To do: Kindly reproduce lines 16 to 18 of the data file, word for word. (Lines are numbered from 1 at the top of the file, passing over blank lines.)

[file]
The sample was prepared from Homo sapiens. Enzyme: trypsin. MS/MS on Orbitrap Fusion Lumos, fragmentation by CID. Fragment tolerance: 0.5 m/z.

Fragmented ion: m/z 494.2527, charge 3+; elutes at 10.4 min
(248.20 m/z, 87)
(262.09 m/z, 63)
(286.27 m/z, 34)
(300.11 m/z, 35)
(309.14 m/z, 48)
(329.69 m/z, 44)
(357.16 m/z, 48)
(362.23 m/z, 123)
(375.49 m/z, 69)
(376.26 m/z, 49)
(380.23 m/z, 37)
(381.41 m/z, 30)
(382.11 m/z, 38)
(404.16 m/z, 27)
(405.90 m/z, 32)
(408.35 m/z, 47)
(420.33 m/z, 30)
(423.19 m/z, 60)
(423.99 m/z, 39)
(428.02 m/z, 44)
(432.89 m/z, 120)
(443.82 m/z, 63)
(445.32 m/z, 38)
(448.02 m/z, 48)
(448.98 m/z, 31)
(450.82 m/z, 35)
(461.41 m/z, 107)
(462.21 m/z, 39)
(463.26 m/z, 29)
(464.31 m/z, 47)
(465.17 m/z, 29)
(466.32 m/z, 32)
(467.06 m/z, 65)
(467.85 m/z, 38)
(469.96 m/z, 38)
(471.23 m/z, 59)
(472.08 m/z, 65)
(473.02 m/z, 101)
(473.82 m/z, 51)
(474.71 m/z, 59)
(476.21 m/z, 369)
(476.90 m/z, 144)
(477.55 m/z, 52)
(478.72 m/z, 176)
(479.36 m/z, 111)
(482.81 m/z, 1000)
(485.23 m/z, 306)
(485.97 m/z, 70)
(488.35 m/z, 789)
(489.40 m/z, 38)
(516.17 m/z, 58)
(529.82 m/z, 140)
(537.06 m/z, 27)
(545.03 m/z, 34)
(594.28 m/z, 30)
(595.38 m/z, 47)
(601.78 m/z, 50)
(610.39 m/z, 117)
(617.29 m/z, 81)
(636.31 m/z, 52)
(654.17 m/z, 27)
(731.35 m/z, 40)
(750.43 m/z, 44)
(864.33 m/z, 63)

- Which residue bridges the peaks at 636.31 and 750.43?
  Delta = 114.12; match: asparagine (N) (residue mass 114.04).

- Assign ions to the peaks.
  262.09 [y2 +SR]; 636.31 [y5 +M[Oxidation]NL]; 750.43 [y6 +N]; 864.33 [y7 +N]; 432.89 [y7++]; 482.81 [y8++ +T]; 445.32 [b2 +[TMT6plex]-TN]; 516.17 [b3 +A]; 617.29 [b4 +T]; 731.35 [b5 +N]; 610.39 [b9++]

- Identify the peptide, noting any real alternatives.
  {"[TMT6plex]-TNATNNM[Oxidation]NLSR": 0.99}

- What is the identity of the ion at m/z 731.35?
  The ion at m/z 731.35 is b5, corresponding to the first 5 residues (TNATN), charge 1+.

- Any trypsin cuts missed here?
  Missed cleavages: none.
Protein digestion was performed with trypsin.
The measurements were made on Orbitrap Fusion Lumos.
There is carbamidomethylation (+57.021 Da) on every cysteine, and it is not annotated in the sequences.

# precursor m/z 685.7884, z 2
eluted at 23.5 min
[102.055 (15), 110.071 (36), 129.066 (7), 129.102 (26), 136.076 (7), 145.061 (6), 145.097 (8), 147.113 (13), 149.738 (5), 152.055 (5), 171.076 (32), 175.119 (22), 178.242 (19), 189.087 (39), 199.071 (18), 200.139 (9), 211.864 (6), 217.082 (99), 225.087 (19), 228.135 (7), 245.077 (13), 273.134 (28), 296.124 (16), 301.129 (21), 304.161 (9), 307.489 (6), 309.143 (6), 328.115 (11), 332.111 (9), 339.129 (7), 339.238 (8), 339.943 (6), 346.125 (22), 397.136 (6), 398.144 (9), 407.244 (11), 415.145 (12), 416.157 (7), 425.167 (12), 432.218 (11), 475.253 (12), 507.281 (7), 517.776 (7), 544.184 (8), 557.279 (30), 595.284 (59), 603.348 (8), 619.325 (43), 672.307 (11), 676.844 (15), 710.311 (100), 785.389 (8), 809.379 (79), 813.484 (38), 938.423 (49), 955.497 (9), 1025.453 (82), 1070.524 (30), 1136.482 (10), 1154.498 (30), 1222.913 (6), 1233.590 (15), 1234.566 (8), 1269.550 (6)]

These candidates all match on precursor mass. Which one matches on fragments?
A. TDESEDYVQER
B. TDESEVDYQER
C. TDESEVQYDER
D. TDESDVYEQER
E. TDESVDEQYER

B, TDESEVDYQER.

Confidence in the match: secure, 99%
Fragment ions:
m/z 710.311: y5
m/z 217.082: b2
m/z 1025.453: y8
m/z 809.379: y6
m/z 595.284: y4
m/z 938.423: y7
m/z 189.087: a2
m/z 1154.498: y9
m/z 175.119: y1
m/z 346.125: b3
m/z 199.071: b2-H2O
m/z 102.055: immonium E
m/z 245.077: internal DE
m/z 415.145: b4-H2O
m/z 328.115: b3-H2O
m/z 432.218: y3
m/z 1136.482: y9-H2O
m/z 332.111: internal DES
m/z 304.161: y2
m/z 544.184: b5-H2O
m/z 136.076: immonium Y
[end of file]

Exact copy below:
(404.16 m/z, 27)
(405.90 m/z, 32)
(408.35 m/z, 47)